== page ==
FIG. 6 shows an exemplary scaled residential-area media server 90 in accordance with the present invention. The scaled server 90 is primarily designed for interactive media-on-demand services over a larger area than that serviced by the system 84 of FIG. 5. The scaled server 90 includes K scalable media server hosts cross-connected to a set of M stream multiplexers 100-i such that each subscriber connected to one of the stream multiplexers 100-i can access each of K storage subsystems 54, through 54K via the K media server hosts 50. The retrieved data in the scaled server 90 is carried by packets and the scaled server 90 operates in a manner analogous to a packet switch. Each retrieved stream is characterized by agreed-upon quality of service (QOS) parameters such as maximum transmission rate, maximum delay and the like. The transmission and switching of the media stream packets through the scaled server 90 is configured to preserve the original QOS parameters of a given retrieved stream. As will be described in greater detail below in conjunction with FIG. 9, the stream multiplexers 100-i in the scaled server 90 are designed to avoid the introduction of an unexpected additional jitter, delay or other disturbance for a media stream being switched through the multiplexer.
The operation of the multiplexers 100-i will be illustrates for two types of media streams, namely variable bit rate (VBR) and constant bit rate (CBR) streams. It will be assumed without limitation that a "cycle"represents a fixed time interval containing a fixed number of media packets. A VBR source can be modeled by the following two parameters: (1) BPi =the peak rate of a media source i, which is defined as the maximum number of packets permitted in a cycle; and (2) BMi =the mean rate of a media source i, which is defined as the average number of packets transmitted in a cycle. For CBR sources, BPi =BMi. The stream multiplexer 100-i may be viewed as an M×N switch, where M may be greater than N in order to make the storage space scalable. As noted above, the stream multiplexer 100-i should guarantee the throughput of each retrieved stream within a bounded delay variance. Conventional multiplexing techniques such as round robin or weighted round robin may not provide acceptable performance for VBR streams. The exemplary multiplexer 100-i described below is based on a well-known "leaky bucket" mechanism.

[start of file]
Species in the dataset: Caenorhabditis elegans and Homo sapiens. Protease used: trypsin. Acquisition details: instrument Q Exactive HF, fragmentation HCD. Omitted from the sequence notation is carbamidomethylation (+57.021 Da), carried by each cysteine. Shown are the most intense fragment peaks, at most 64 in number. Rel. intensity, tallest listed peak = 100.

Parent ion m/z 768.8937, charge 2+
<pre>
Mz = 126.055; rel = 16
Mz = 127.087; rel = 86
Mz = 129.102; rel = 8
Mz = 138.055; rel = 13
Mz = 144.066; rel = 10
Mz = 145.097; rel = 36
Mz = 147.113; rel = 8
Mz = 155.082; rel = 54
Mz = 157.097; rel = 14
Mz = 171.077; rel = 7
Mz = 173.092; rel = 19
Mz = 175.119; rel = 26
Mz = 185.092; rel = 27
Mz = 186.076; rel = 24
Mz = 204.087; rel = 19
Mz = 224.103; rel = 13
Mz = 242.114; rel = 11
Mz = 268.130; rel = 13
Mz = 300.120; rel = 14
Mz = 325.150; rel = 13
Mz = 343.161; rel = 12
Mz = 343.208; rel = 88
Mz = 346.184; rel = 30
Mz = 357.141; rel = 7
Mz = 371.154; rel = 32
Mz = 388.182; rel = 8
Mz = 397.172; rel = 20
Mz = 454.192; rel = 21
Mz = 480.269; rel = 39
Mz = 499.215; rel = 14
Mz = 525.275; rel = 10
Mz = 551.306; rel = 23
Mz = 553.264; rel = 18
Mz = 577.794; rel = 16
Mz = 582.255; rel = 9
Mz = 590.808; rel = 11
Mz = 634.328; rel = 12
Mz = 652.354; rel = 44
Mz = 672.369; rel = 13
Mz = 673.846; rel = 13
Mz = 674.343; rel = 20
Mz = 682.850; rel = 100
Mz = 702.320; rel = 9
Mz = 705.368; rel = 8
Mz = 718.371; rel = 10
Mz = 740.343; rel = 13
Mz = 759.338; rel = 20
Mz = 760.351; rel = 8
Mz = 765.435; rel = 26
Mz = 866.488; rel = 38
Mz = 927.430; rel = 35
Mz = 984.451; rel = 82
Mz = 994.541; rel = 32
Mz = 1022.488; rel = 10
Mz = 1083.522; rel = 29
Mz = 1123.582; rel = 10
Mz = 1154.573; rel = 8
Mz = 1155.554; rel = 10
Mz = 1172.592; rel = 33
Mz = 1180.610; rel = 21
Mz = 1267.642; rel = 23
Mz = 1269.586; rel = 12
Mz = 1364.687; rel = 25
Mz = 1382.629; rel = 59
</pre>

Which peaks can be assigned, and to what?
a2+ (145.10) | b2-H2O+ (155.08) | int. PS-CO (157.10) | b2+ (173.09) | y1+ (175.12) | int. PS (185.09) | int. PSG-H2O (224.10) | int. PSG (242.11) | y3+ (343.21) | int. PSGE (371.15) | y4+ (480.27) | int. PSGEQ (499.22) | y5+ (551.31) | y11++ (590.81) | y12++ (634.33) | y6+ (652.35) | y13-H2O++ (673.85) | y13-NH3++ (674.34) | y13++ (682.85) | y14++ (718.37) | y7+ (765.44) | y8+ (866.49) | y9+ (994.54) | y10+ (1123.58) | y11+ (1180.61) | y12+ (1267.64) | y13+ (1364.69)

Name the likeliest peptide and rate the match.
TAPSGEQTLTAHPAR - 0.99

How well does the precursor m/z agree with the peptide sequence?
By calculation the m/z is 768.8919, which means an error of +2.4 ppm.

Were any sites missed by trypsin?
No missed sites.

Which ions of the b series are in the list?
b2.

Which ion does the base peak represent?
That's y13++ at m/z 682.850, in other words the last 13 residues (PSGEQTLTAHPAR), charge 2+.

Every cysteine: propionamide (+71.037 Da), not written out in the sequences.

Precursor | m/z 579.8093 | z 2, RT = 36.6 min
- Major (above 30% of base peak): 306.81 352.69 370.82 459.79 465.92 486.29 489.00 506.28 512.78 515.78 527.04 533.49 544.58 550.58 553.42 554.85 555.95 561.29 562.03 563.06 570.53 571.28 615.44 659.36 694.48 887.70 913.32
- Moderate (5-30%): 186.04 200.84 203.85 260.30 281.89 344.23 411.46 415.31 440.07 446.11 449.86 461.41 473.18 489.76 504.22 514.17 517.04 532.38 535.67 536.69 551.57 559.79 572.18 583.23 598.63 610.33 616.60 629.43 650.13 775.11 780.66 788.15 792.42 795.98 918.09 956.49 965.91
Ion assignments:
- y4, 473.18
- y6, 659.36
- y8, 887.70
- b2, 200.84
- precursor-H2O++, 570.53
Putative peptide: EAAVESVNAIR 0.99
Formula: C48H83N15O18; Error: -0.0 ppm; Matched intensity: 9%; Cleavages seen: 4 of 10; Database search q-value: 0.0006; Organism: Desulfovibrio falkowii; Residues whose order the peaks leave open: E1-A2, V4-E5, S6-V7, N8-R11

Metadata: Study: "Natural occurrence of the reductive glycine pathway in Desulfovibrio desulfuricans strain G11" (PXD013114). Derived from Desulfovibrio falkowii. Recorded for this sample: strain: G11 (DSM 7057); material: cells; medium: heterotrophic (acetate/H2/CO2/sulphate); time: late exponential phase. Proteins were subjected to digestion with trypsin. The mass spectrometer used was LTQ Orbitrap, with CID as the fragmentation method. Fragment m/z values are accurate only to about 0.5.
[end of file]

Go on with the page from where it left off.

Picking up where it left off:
FIG. 7 shows the exemplary stream multiplexer 100-i in greater detail. The multiplexer 100-i receives serial data packets from the SPEs 52-i of the scalable media server hosts 50-i of scaled server 90. The serial data packets are applied to a plurality of packet distribution circuits 110-i which distribute the packets to packet input units (PIUs) 120-i. Each PIU 110-i accepts one media stream on a packet-by-packet basis, processes the packets in accordance with the QOS requirement of the stream, and delivers the packets to a corresponding output buffer for multiplexing. The packet distribution circuits 110-i checks each packet received from the SPEs 52-i and then re-distributes the packet to the correct PIU 120-i. The packet distribution circuits 110-i determine which stream each packet belongs to, so that each PIU 120-i can process one media stream independently.
FIG. 8 illustrates an exemplary PIU 120-i in greater detail. Each media source i accessible by the scaled server 90 is associated with a PIU 120-i and the received packets are fed into an input 4 of PIU 120-i. A given packet applied to input 4 select one of two outputs P'i and M'i depending on the state of the packet. There are three states that a given incoming packet may have: the peak rate state P, the mean rate state M and the non-conformance state N. A packet is in the M state if there are less than BMi packets arriving within a cycle. A packet is in the P state if there are less than BPi and more than BMi packets arriving within a cycle. Otherwise, the packet is in the N state. P-state packets are routed to output P'i of the PIU 120-i, M-state packets are routed to output M'i of the PIU 120-i, and N-state packets are discarded or delayed.